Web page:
What you don’t know about cloud computing emissions
In the last two decades, digitization has become deeply rooted in our day to day lives, both at work and at home. Since the pandemic, this has become even more the case, with working from home becoming a necessity then, and now an ongoing trend. The effects of digitization on climate change aren’t spoken of as much as other major contributors such fossil fuels, however digital technologies are responsible for 4% of total greenhouse gas emissions worldwide, and its energy consumption is growing by 9% each year! The make-up of these emissions are user terminals (63%), networks (22%) and data centres (15%).
How does cloud computing relate to carbon emissions?
Although data centres make up a smaller percentage of the total amount of digitization emissions, it can cause a significant dent on companies’ carbon footprint. It’s important to understand how cloud computing effects your carbon footprint, so that you can seek out the most sustainable options. Cloud computing has numerous purposes from web hosting to data storage to machine learning, but the most basic principle is that customers purchase the ability to offload their computing workload to remote data centres instead of using their own infrastructure. The emissions relating to these services can be divided into four categories: the electricity consumption of servers, server cooling, the manufacturing of servers and cooling equipment and the employees working in the data centres.
Despite the emissions from cloud services, they are generally more efficient than on-premises servers, from a carbon point of view. This is because their workload is better optimised through the size of the providers, and cooling systems. The use of cloud computing has been instrumental in reducing the growth in energy use of digital industries; however, one downside is that it’s much harder to track. This is because of the distributed nature of cloud computing. Customers purchase services rather than the server itself, and their workload may then be spread across numerous servers, making the footprint of that workload difficult to calculate. What we can go by, is the price paid by individuals for their cloud servers, however this this only tells us about the quantity of equipment used, not how it is being used.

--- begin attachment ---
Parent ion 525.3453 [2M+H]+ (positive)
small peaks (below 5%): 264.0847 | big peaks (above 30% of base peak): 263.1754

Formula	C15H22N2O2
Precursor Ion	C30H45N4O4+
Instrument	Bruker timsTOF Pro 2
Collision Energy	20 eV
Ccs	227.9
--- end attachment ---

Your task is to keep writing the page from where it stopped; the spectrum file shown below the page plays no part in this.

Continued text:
Which cloud providers are the greenest?
Most major cloud providers now communicate with their customers about their carbon footprint, as well as take action to reduce their own emissions. At eco-shaper, we use Microsoft Azure, who have implemented a carbon calculator within their software, however it’s only accessible to some users, which is a definite downside. Whilst it can provide an overall carbon emissions figure, its purpose is to demonstrate how Azure has saved its customers on emissions by using their software. Azure has also been 100% carbon neutral since 2012 and are looking to use 100% renewable energy by 2025.
Amazon (AWS) is a latecomer to the carbon journey and have only just implemented a carbon footprint tool for its users, which is still in production mode. Again, it seems to emphasise the emissions that the software saves, rather than giving an overall score. The same goes for Google Cloud and OVH, as they too provide carbon calculators for their users. Saying that, Azure and OVH are the only servers of the four mentioned here, that provide complete cradle to gate emissions of servers. When choosing your cloud server provider, it’s important to first research the tools available to you in calculating your emissions used through the software, as well as what the company is doing about its own emissions.
At eco-shaper, we drive action on climate change and streamline carbon footprinting. For example, we can help calculate emissions across the entire ecosystem that companies work across and produce automated reporting based on outcomes. It’s like Xero, for sustainability. Contact us to be part of our research group on